Literature: The Curious Incident of the Dog in the Night-time
The Curious Incident of the Dog in the Night-Time (2003) is a novel by Mark Haddon. It is about young Christopher John Francis Boone, who knows all the countries of the world and all the prime numbers up to 7,057, but has almost no comprehension of human emotion.One late night (exactly 7 minutes after midnight), he finds his neighbor's dog killed by a garden fork, leading him into an investigation that becomes about more than just a dead dog, but about the real world told through the eyes of a 15-year-old with severe autism, right down to the unnecessary details.
The Curious Incident of the Dog in the Night-Time contains examples of:
Abusive Parents: It's mentioned that Christopher's mother hit him a few times as a kid simply because she didn't know how to deal with him. She did feel remorse though, and it's part of the reason she felt she wasn't a good enough mother for him.
Christopher's father also.
Alternate Character Interpretation: In-universe. To most people, killing Wellington would be a pretty disgusting Kick the Dog (no pun intended) moment but not quite the Moral Event Horizon. To Christopher, it is as serious as killing a human being and his father is a murderer and Christopher must escape from the house because his father could kill anyone.
As discussed below, it's commonly believed that Christopher has Asperger Syndrome but he actually shows lots of signs of being much lower down on the spectrum such as wetting himself and acting years younger than his actual age a lot.
Ambiguous Disorder: While Christopher is clearly meant to be somewhere on the autistic spectrum, it never says in the novel what exactly he is diagnosed with, if anything, though it could be...
Asperger Syndrome: The blurb of more recent editions of the book states he has Asperger's, although looking at the other students in his school as well as other indicators (such as attacking people who touch him), he may in fact have a more severe form of autism and Executive Meddling later changed it to Asperger's to make it easier for readers to empathise with him.
Haddon himself actually states that he never made the book specifically about someone on the autistic spectrum, but rather about someone who was an "outsider".
People who are actually autistic-spectrum tend to react poorly to the idea that Christopher is supposed to be anything like them.
Deadpan Snarker: Christopher claims to have no sense of humour but is given to moments of dry, sardonic wit, an example being: "I think dogs are more interesting than some people. Francis who goes to be school for instance needs help to eat his food and could not even fetch a stick. Siobhan tells me not to say this to Francis's mother."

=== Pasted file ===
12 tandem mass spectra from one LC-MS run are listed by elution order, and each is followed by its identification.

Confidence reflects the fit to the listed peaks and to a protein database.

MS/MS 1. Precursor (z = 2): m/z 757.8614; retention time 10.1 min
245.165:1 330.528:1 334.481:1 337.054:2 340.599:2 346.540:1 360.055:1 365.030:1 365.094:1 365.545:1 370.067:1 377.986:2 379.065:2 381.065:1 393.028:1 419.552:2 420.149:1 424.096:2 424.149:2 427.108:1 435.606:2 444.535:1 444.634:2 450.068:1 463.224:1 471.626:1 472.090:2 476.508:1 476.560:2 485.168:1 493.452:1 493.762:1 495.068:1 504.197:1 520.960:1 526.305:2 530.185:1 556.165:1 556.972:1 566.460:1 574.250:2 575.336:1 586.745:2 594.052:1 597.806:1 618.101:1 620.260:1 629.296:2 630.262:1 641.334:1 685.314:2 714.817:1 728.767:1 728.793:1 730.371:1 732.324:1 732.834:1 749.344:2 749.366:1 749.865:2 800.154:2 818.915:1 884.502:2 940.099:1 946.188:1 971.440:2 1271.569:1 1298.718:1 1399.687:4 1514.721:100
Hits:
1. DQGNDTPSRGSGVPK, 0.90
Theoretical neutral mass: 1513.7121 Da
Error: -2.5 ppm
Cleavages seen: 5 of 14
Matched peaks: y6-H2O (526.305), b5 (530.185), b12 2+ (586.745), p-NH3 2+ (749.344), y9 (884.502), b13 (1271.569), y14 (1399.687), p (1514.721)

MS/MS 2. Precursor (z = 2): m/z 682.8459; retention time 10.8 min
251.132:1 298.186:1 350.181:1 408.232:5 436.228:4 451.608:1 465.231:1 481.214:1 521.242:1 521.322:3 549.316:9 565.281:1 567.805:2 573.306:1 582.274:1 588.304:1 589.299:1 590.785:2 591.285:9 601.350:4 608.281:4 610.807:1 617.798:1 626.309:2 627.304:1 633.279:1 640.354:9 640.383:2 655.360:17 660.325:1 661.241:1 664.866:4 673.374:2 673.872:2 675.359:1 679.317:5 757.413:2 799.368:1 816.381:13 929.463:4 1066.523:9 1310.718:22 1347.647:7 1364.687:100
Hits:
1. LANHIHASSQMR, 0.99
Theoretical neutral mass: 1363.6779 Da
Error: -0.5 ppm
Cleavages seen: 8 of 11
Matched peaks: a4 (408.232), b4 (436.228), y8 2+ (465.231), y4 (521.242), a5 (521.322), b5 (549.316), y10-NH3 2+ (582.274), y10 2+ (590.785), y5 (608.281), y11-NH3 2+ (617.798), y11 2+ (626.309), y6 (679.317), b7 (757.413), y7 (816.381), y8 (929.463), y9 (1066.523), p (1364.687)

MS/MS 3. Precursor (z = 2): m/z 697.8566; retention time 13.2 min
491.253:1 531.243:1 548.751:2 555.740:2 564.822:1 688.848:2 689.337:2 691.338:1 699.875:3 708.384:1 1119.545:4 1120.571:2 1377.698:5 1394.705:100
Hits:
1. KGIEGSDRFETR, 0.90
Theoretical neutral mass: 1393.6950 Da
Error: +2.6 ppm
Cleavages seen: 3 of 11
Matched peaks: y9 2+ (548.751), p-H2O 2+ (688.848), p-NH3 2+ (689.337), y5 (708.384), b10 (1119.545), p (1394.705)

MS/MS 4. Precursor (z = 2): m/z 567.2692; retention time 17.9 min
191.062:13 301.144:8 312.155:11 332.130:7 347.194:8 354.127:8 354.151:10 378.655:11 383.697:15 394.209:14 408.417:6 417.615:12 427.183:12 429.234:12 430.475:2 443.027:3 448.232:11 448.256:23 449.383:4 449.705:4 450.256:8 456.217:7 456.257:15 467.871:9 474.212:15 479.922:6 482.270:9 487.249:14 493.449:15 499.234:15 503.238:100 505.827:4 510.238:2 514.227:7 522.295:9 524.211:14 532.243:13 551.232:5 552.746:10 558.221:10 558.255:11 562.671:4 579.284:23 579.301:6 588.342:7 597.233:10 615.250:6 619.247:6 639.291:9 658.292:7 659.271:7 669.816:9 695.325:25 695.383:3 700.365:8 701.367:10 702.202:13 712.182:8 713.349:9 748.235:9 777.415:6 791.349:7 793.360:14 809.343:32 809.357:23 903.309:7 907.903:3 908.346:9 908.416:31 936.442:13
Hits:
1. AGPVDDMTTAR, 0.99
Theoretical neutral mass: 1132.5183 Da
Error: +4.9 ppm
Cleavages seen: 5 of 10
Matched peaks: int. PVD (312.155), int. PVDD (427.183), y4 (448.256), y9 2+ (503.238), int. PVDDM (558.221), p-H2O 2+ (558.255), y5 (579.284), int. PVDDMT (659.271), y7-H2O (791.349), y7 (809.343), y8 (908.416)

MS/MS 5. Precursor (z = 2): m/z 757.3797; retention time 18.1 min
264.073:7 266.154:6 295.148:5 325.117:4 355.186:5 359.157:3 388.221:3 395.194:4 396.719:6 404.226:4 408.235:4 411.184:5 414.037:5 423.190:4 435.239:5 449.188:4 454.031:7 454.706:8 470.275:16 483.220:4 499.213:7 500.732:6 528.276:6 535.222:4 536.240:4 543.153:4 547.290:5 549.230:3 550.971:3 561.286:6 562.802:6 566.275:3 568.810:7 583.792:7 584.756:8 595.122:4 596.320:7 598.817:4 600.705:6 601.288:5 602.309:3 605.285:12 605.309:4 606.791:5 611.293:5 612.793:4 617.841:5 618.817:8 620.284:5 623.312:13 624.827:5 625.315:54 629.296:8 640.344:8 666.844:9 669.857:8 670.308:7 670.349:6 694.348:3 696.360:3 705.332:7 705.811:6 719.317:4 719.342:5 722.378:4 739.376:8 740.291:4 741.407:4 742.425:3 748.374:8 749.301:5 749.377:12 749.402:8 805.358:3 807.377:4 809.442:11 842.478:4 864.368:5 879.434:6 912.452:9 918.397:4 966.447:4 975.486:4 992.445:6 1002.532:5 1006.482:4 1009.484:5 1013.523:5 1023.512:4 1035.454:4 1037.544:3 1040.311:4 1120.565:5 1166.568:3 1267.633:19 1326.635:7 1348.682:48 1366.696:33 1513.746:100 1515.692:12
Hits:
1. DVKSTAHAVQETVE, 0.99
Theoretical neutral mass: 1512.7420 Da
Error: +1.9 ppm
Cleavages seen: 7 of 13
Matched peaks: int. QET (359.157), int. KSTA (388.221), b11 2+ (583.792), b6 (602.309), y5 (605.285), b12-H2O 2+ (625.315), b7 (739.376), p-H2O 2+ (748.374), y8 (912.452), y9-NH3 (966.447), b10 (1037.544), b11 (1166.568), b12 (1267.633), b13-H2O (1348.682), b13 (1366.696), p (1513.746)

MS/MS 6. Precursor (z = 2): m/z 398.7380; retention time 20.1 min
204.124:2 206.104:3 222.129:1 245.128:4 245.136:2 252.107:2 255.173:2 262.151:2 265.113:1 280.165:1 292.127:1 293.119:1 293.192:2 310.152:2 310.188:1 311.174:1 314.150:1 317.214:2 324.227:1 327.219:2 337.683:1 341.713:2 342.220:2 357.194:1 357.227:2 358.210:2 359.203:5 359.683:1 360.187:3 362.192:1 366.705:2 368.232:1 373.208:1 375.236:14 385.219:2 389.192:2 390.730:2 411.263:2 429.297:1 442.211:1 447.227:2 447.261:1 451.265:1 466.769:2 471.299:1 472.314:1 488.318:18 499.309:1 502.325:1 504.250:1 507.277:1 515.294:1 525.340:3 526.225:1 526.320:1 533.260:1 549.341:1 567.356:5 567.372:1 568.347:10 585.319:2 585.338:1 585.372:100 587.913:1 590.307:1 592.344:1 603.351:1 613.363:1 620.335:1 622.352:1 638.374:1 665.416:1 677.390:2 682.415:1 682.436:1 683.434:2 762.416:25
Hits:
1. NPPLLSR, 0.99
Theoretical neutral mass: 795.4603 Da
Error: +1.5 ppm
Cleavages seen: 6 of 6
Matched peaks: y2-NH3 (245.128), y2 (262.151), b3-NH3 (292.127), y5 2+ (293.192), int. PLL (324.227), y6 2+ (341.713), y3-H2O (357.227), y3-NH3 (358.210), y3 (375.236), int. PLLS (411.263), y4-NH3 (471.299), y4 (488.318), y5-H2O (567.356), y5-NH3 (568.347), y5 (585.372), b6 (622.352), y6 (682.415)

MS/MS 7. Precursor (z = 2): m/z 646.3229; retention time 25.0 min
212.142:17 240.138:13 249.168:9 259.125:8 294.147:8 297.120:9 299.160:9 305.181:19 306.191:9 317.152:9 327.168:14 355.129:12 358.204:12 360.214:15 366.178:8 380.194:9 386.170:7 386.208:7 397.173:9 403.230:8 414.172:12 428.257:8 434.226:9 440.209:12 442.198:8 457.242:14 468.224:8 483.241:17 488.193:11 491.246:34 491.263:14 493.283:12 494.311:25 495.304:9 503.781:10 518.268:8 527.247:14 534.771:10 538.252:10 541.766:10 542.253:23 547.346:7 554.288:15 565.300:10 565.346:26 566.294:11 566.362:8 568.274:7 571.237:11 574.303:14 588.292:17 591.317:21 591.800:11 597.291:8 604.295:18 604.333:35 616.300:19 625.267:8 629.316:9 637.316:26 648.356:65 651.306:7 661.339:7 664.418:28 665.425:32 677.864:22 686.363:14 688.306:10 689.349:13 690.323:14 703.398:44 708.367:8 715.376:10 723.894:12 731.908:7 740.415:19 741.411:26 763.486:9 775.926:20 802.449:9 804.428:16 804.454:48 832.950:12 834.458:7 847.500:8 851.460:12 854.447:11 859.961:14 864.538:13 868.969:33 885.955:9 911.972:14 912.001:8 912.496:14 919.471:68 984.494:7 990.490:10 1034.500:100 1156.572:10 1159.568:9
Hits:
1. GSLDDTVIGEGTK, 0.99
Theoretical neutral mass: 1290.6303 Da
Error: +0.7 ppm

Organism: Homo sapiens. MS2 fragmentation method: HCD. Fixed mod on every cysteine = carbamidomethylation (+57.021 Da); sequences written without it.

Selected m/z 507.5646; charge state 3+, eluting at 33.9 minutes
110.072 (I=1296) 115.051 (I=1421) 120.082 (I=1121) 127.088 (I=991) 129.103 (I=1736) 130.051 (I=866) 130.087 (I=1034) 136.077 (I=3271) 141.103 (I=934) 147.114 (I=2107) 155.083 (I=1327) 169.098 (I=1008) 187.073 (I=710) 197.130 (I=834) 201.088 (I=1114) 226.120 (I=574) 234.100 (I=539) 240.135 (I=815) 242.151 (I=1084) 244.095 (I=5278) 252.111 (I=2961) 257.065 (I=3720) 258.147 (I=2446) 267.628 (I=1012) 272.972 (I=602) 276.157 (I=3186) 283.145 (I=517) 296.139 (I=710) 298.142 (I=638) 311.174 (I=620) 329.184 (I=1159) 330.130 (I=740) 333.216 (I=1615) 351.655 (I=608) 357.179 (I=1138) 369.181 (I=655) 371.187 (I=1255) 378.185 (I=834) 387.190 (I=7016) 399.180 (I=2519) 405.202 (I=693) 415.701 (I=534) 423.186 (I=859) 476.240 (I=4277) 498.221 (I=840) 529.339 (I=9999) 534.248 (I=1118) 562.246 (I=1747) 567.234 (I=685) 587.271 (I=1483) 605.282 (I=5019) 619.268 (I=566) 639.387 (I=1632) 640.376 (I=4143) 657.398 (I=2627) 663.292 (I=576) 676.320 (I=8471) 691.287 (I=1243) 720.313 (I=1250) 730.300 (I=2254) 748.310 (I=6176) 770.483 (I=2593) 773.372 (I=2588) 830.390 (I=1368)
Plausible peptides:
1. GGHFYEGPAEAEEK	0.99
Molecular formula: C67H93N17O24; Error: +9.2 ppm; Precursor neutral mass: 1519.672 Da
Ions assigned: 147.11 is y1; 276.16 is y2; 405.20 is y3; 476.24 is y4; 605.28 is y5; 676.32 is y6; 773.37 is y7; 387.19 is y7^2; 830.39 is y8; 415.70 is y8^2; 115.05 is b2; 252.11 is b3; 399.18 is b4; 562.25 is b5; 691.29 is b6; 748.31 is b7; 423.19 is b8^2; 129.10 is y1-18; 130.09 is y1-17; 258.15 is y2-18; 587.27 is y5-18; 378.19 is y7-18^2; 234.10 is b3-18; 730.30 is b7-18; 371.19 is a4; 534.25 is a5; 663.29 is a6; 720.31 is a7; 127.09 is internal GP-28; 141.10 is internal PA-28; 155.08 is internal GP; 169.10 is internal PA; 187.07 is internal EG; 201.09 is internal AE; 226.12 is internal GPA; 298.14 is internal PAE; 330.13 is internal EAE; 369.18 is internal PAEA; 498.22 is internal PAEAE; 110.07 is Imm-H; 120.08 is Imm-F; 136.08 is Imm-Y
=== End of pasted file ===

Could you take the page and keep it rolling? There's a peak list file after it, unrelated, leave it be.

Deconstruction: Of the Kid Detective genre of books. It shows what kind of person would be stupid enough to go out of their way to search for clues about a 'murder' in a world dictated by reality, all for the sake of wanting to being a detective. In fact, The 'investigation' comes to a screeching halt less than halfway through the story because clues don't just fall into your lap
Evolutionary Levels: Christopher ponders this trope at one point and dismisses it, saying that humans aren't the pinnacle of evolution but just one successful species out of many that have existed, and will probably go extinct in the future and be replaced by something else.
Father: She has a problem... a problem with her heart.
Hard on Soft Science: Despite Christopher having almost No Sense Of Humour, he does enjoy one joke about inductive reasoning, because it shows a mathematician showing up an economist, and as he puts it, "economists aren't real scientists".
Hates Being Touched: Christopher hates it so much that he reacts violently whenever anyone touches him, even his own parents. Instead of hugging him, they touch their fingertips to his when they want to show affection.
Heroic BSOD: Christopher goes nearly catatonic when he finds out his father was the one who killed Wellington, and hid from him that his mother is not dead but merely abandoned them.
Hyper Awareness: The reason Christopher says he doesn't like new places or people: he has no filters and can't help but notice every little detail about the environment around him, down to the smell of a policeman's aftershave and the vents in his teacher's shoes. It doesn't help that he has a self-described Photographic Memory.
Not Using the Z Word: Christopher is never identified as being anywhere on the autistic spectrum in the book. Haddon himself maintains that he wrote the character as an "outsider" more than anything else.
Parents as People: To the point were it might as well be called "parents as people, the book".
Picky Eater: Chris, a trait of his ASD. He refuses to eat any food that has touched a different kind of food on his plate, and keeps a bottle of food colouring in the kitchen for yellow foods (his least favorite colour).
Punch a Wall: Ed punches a hole in a fence when Christopher won't talk to him.
The Rainman: Christopher is a classic example of the "autistic savant" trope: brilliant at math, poor at communicating, a Creature of Habit.
Reading Your Rights: Christopher gets this from the cop at the beginning, which he recognizes as standard procedure.
Schedule Fanatic: Chris. He plans his daily routine down to the minute and gets upset when he isn't sure what time it is.
Super OCD: Christopher gets very upset when anything in his house is changed and goes as far as measuring where the furniture is so he can put it back in the right places after his mother vacuums. He likes Mrs. Shears because she's very neat and organizes everything in the kitchen.
Trademark Favorite Food: Christopher loves strawberry milkshakes and mentions them several times in the book. He's also fond of Indian food.